Maureen Dowd: Trump’s coup attempt reaches its second stage

MAGA crowd is working hard to institutionalise big election lie in crucial states

When pigs fly. That's the kind of surreal day Thursday was at the Capitol. Donald Trump has so malignantly scrambled his party and this country that we keep seeing tableaus that defy belief and flout history.

The last time we took note of Dick Cheney and Patrick Leahy at the Capitol was in 2004 when the then-vice president hurled a vulgarity – one not usually heard on the august Senate floor – at the Democratic senator from Vermont. Democrats had accused Cheney of using his government position to help win contracts for his former firm, Halliburton.

Now, 17 years later, the two men were back. Leahy was snapping photos at the memorial on the anniversary of the desecration of the Capitol. And Cheney was there with his daughter Liz, a congresswoman from Wyoming who is persona non grata in her own party and persona grata with the Democrats for speaking truth about Trump.

This time, Dick Cheney was not Darth Vader, employing his Death Star to blow up Democrats. This time he was Darling Dick, one of the only Republicans willing to defy Trump and say the obvious: The GOP is embarrassing.


His erstwhile critic Nancy Pelosi warmly shook hands with "Vice", and a cluster of Democrats waited to kiss his ring. Trump is such an egomaniacal thug that Dick Cheney, christened "a self-aggrandising criminal" by The Atlantic in 2011, seems saintly by comparison.

No matter, as The Atlantic pointed out, that as vice-president, Cheney "advanced a theory of the executive that is at odds with the intentions of the founders, successfully encouraged the federal government to illegally spy on innocent Americans, passed on to the public false information about weapons of mass destruction in Iraq, and became directly complicit in a regime of torture for which he should be in jail".

Cheney, who had subverted the constitution at every turn, was greeted as a defender of the constitution. From Vice to Nice. This is the world we’re in now.

Deserting the Capitol

There were other topsy-turvy moments. Republicans, once the outspoken defenders of law enforcement, deserted the Capitol en masse on a day of appreciation for the bravery of the police, dead and alive, who risked their lives holding back the horde, hellbent on shredding democracy, as well as lawmakers, if they could get their hands on them.

It's disgusting that Republicans could not honour the institution they took an oath to protect, or even show up for the cops and other staffers they see every day who were traumatised by January 6th. We also saw Tucker Carlson, once a bow-tied preppy struggling to cha-cha-cha on Dancing With the Stars, cracking the whip as the Fox High Sparrow, making Ted Cruz grovel and apologise for slipping and accurately using the phrase "terrorist" to describe the January 6th attack.

At least President Joe Biden finally seemed to recognise that the old days are gone and that the Republicans are not going to be working with him. He came in wanting to knit the country together, but part of the country is not going to be knitted.

It’s as if Trump has projected his id into a national psychosis. His father divided the world into killers and losers. So rather than admit that he lost re-election,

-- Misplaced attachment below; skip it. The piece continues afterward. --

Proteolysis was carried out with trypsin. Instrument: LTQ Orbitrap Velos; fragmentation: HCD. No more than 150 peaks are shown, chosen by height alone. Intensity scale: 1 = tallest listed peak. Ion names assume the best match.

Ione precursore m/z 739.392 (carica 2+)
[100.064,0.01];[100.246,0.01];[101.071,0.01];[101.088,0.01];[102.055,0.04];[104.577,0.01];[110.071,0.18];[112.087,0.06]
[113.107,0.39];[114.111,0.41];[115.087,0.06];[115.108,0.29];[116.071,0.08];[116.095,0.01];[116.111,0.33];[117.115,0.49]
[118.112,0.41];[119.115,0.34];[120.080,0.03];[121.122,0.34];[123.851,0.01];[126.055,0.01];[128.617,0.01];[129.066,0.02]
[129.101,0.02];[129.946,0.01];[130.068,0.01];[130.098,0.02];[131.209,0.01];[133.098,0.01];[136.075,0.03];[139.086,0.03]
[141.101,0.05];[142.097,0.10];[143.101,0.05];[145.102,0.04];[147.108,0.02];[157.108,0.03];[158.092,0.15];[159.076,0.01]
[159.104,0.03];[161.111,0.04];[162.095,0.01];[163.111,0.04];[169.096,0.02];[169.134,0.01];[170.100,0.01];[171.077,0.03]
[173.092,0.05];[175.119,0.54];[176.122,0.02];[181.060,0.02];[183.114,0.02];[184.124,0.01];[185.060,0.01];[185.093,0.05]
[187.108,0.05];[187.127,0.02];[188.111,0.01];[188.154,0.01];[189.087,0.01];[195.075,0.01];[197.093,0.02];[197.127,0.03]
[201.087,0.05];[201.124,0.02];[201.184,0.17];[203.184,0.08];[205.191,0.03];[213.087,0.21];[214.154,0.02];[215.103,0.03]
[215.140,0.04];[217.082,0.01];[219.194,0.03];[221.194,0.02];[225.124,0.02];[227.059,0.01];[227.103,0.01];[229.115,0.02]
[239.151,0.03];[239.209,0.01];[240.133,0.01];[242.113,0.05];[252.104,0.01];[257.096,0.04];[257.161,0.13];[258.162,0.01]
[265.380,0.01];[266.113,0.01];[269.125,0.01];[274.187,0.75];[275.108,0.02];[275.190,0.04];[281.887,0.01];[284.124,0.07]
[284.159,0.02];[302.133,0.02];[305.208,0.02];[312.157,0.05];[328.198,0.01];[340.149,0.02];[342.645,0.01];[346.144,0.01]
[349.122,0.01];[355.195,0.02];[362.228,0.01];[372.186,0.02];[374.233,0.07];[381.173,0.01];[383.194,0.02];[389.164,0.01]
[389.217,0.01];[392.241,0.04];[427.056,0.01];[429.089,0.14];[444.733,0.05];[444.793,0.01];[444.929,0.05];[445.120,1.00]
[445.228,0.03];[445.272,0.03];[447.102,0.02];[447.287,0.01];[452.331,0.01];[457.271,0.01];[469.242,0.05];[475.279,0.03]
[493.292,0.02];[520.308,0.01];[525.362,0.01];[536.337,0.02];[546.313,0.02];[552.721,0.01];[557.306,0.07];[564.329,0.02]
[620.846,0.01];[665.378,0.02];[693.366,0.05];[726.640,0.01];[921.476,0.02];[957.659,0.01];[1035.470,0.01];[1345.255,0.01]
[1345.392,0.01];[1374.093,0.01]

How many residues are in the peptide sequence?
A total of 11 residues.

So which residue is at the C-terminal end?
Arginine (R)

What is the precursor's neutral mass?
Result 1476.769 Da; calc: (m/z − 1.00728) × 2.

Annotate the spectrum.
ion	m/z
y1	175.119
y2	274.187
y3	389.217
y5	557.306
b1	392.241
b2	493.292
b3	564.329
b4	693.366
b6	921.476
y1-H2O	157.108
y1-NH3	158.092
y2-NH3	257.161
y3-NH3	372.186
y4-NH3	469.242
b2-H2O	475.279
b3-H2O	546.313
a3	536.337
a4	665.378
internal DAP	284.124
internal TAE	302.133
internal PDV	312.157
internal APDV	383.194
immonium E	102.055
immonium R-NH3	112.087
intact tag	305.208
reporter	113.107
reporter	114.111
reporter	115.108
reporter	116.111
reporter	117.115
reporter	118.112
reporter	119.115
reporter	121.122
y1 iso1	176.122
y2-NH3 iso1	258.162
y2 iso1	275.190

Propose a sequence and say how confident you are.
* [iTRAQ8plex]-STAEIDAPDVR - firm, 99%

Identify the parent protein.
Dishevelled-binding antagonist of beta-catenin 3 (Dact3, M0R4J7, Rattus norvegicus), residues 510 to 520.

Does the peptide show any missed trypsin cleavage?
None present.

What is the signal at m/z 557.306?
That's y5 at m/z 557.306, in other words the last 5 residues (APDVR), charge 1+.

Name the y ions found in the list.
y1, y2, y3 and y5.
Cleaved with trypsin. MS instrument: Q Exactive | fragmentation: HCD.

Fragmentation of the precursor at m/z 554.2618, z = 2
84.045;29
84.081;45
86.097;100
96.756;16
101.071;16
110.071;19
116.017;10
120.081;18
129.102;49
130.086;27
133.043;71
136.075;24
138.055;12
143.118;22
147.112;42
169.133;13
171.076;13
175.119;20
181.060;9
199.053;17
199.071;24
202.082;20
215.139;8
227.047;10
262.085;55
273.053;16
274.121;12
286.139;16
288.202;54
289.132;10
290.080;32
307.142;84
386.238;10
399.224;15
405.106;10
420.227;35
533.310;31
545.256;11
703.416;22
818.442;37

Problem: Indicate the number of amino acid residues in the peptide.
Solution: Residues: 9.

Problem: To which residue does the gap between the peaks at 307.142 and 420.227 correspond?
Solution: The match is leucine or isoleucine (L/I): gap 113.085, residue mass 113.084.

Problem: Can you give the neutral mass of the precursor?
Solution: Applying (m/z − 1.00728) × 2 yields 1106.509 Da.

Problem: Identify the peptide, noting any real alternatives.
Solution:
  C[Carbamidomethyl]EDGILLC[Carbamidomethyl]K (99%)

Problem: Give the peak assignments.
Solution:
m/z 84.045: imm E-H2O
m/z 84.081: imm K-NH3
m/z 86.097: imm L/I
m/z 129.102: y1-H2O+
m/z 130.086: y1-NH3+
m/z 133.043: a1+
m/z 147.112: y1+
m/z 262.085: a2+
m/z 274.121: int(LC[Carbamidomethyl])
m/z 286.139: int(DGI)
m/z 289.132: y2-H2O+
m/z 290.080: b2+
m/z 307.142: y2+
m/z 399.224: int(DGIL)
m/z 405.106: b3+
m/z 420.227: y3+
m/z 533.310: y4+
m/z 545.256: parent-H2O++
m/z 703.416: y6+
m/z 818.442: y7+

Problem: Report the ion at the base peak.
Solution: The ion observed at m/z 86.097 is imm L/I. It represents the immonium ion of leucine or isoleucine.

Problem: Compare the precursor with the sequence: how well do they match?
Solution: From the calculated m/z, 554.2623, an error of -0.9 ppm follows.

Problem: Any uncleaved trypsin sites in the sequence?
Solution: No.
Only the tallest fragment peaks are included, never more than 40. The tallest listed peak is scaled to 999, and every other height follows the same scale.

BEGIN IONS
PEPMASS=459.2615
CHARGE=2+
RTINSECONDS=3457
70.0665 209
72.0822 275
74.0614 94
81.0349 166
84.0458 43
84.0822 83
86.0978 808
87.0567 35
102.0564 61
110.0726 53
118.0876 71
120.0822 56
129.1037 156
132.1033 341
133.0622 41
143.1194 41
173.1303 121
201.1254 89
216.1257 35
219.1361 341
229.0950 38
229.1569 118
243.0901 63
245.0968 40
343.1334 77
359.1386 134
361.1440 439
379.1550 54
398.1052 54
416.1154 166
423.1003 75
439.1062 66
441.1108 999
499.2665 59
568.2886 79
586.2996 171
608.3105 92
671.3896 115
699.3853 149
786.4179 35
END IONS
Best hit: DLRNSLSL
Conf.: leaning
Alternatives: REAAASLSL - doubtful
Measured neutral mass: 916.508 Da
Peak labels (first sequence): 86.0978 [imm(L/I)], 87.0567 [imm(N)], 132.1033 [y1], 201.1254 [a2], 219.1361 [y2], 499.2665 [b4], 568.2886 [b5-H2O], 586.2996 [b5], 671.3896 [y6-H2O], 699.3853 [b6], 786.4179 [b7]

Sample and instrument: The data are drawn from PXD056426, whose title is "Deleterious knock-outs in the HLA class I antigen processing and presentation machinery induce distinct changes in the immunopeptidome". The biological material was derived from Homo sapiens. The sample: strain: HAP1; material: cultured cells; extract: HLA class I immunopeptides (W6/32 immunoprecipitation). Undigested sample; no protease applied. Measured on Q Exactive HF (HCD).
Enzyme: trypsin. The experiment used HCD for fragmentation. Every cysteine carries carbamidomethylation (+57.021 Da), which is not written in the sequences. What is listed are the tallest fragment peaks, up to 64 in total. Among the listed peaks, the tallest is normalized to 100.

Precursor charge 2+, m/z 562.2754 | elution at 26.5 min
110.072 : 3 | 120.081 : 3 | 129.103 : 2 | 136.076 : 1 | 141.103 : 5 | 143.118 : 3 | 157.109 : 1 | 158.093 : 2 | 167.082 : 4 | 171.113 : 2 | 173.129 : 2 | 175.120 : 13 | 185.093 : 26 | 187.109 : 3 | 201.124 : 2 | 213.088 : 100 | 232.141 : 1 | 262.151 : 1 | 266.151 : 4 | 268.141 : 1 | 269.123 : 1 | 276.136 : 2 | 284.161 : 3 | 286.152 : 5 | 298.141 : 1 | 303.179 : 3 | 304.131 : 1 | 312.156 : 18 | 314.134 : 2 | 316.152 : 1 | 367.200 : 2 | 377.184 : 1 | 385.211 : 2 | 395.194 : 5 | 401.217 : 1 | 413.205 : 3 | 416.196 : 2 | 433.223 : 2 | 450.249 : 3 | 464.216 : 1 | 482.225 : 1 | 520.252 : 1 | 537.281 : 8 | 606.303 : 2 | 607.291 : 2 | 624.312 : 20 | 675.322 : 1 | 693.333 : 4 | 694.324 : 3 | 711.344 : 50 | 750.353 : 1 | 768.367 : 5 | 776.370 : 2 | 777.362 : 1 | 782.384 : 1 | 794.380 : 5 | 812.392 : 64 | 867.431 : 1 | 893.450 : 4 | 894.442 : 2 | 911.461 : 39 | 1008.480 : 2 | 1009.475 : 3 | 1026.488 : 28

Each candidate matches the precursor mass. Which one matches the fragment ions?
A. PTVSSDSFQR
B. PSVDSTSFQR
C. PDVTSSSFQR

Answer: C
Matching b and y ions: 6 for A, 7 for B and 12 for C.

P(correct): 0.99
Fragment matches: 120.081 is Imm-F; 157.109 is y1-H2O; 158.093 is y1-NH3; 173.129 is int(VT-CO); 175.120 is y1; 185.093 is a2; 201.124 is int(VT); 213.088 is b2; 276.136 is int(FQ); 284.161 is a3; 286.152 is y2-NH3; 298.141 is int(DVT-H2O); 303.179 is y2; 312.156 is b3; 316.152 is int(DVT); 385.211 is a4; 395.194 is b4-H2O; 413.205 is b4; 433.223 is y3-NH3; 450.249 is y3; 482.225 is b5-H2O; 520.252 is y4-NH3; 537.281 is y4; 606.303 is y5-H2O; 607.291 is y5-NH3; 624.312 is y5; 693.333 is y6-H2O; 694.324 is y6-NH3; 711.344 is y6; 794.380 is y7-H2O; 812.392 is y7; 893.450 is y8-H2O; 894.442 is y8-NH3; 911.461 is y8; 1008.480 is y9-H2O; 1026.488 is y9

Trump was willing to egg on a seditious cult to overturn the election. You can just picture him sitting there in the White House, surrounded by McDonald's wrappers, thrilled at the TV scenes of MAGA hooligans attacking the police.

In his speech in Statuary Hall, Biden pierced the haze of his first year and called out Trump: “He lost.” Without using his name, Biden charged Trump with a profound sin: turning Americans against their own democracy.

“Those who stormed this Capitol and those who instigated and incited and those who called on them to do so held a dagger at the throat of America, at American democracy,” he said.

A choke-hold

Besides his dagger at the throat of democracy, Trump has his party in a choke-hold. Republicans may have held back Trump from giving a news conference on Thursday, because they know that November 3rd and January 6th are dates that make them look awful, but they are still in his vile grip, as evidenced by their shameful flight from the Capitol. (And they didn’t even know “Dear Theodosia” was coming.)

Trump's coup attempt is in its second stage. As NPR reported, the MAGA crowd is working hard in states such as Georgia and Arizona, which defied Trump in 2020, to institutionalise Trump's big lie, with election-deniers running for offices that control the voting process.

The Washington Post revealed that “at least 163 Republicans who have embraced Trump’s false claims are running for statewide positions that would give them authority over the administration of elections” and “at least five candidates for the US House were at the Capitol during the January 6th riots.”

Biden must make good on his speech and make sure the Vandals who sacked the Capitol are not able to do it again. He must find a way to enact new voting rights laws to head off the Republican efforts to control election certification.

If the Dems keep flailing, they could be looking at a wipeout in the House and maybe the Senate and years of kangaroo trials. Hopefully, Merrick Garland is not another Robert Mueller.

This is not a moment for punch-pulling. – This article originally appeared in The New York Times